Speaking of graphical options, we were really disappointed by the ones that Tango Gameworks included. PC gamers can only enable or disable Fullscreen mode, Motion Blur, SSAO and Reflections. In addition, they can adjust the quality of shadows and choose between three modes of Anti-Aliasing (FXAA, MLAA and SMAA). And that’s it. No Geometry Detail options, no LOD options, no Characters Detail option, nothing.
To its credit, The Evil Within looks great. Almost all light sources cast shadows and the game’s dynamic lighting system is a beauty to behold. Tango Gameworks has also used color-grading effects cleverly enough in order to emphasize the game’s various scenes, and most of the in-game models are highly detailed (though we were kind of disappointed with Kidman’s hair as it felt so old-gen). Reflections are quite impressive in The Evil Within and Tango Gameworks has used high quality specular and diffuse maps in order to dress up its shiny surfaces.
Unfortunately though, The Evil Within suffers from some shortcomings. There are a lot of noticeable low-res textures (not as many as in RAGE or Wolfenstein: The New Order), shadow quality could have been better, and there is noticeable pop-in for both environmental objects and shadows. Moreover, interactivity is limited and all objects and environments seem indestructible (hell, you can’t even bend vegetation while in game. Ironically enough, the game’s in-engine cut-scenes show mind-blowing environmental destruction).
All in all, The Evil Within performs quite well on the PC. There are proper keyboard on screen indicators, and there is no mouse acceleration while in game (though there is while navigating the game’s menu). The game does not require a top of the line CPU, meaning that even those with i5 CPUs will be able to run it (provided they are not GPU limited). When it comes to its GPU requirements, a GTX680 is simply not enough to run it with constant 60fps and full settings at 1080p. PC gamers will need a Titan card (or a 780Ti) in order to enjoy a 60fps experience. On the other hand, those with GPUs equivalent to GTX670 or GTX680 that pack 2GB of VRAM won’t encounter any VRAM issues, and will enjoy a better gaming experience than the one found on current-gen consoles (both the PS4 and the Xbox One versions have severe framerate drops).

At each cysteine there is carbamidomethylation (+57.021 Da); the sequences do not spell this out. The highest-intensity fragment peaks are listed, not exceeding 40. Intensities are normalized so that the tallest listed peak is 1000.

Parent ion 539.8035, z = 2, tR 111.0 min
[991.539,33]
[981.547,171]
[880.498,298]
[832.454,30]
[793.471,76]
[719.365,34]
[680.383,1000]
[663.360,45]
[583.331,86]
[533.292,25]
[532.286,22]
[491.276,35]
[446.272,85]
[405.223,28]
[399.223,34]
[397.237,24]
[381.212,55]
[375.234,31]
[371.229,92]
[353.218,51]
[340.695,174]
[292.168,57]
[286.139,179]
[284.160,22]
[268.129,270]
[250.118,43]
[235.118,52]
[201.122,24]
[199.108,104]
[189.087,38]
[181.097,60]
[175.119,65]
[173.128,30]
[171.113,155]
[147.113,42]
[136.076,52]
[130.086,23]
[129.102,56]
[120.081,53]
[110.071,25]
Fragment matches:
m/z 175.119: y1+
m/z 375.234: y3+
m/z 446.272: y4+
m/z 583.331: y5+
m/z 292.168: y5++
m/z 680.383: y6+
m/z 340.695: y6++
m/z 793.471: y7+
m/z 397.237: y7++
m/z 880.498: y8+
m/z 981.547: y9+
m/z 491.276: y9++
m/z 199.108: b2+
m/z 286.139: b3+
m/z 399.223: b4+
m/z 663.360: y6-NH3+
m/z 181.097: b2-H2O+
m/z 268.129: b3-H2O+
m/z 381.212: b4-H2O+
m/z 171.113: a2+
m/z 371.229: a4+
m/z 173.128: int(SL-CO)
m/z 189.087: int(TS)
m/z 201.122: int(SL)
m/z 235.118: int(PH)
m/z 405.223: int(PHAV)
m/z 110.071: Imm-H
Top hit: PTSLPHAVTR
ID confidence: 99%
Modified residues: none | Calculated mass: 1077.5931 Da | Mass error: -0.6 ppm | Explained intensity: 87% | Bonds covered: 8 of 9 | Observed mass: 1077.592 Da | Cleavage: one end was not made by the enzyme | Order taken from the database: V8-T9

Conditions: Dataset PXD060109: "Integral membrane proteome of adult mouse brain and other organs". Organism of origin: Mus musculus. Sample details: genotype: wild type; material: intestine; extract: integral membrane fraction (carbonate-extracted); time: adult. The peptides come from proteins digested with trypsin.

Before closing, we should also note that the game’s visuals do not justify its GPU requirements. While there is a fully dynamic lighting system and all lights cast shadows, The Evil Within performs and looks worse than other triple-A games. Take for example the above blurry shot. What exactly is stressing a GTX680 in that particular scene? It’s obvious that Tango Gameworks encountered major optimization and performance issues. This also explains the really narrow aspect ratio that the game uses (forget those ‘cinematic’ excuses). Even though Bethesda revealed a console command to increase it, this will bring an additional performance hit making The Evil Within even more demanding than it currently is.
The Evil Within or Alien: Isolation. Which one will be nominated as the best survival horror game?